You plant your flowers and grass, fertilize and water them and wait for them to grow only to find mysterious tunnels and dirt mounds in their place. If this scenario sounds familiar, you have big problems.
As News on 6 anchor Tami Marler explains, you are not alone.
Featured on the big screen as a cute, cuddly nuisance gophers and moles are the bane of manicured lawns and gardens. Fred Chrisman knows how hard it is to eliminate gophers and moles. He scans The Greens of Coweta, looking for telltale signs. "A mole is where you can see the runs in the yard. So if you see the runs, that's more than likely gonna be a mole. If you see piles of dirt, pockets of dirt, that's gonna be a gopher."
Brian Jervis says it's the number-one caller-complaint at the OSU Extension Office. "Gophers are gonna eat your plant roots, things like that. A mole's gonna eat insects. Earth worms, grub worms, things like that."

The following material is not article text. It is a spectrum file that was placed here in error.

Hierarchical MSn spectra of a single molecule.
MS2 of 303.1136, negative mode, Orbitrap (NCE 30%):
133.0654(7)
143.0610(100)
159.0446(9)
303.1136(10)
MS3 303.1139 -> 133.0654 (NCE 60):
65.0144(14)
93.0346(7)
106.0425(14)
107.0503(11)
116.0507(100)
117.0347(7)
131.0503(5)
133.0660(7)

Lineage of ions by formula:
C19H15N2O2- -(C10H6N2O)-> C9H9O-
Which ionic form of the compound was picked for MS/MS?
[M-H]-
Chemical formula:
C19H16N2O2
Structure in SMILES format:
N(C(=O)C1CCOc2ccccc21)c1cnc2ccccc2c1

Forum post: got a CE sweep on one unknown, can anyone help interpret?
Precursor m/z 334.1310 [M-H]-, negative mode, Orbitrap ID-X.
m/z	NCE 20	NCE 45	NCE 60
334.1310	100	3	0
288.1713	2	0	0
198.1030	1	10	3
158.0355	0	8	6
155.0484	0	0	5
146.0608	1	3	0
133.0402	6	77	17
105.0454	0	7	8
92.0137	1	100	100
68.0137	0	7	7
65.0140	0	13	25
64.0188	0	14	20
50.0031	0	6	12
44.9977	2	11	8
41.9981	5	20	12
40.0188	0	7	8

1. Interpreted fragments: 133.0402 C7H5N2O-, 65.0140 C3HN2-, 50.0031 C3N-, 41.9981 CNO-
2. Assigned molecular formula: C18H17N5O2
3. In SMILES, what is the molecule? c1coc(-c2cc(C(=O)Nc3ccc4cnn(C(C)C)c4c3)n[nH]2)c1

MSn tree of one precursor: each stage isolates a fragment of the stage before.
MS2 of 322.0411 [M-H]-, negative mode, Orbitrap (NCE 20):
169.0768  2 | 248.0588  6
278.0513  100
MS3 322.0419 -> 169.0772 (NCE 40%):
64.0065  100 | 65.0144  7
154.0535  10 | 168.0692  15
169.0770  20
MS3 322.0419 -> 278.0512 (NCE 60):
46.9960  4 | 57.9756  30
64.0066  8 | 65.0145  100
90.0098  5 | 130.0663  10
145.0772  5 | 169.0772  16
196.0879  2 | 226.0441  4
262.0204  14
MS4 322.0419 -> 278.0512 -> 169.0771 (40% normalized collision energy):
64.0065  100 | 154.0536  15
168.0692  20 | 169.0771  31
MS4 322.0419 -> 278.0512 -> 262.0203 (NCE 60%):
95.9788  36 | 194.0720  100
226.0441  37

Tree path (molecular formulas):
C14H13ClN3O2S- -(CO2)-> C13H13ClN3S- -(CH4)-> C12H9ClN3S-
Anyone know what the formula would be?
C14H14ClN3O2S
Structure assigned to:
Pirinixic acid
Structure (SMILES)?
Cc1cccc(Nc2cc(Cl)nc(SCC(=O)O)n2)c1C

While they cause equal damage, gophers and moles are not equal when it comes to their tastes, so use their trails to figure out what you're hunting before you pick your poison. Jervis says, leave the trapping to the experts and forget home remedies. "Chewing gum, but only Wrigley's spearmint. Only Juicy Fruit. Also, they've got exhaust manifolds. You can run 'em in the hole. Lord, we don't recommend any of those home remedies."
"Oh yeah, I've killed 15 or 20 with this." Fred Chrisman says he's spent hours poking along mole runs, hoping to snag the vermin. He might save time by poking small holes in the run, marking them, and checking later to see if they're plugged with dirt. That's how you know where to put the bait.
"They actually run this through their mouth until they feel the smooth part." Brian Jervis says moles go after these poison-infused worms, for gophers, he recommends poison grains. And for the hunter, patience.
He says before you set your bait, it's most important to know what you're dealing with, and where the critters are active. He says you can use castor oil on moles and gophers.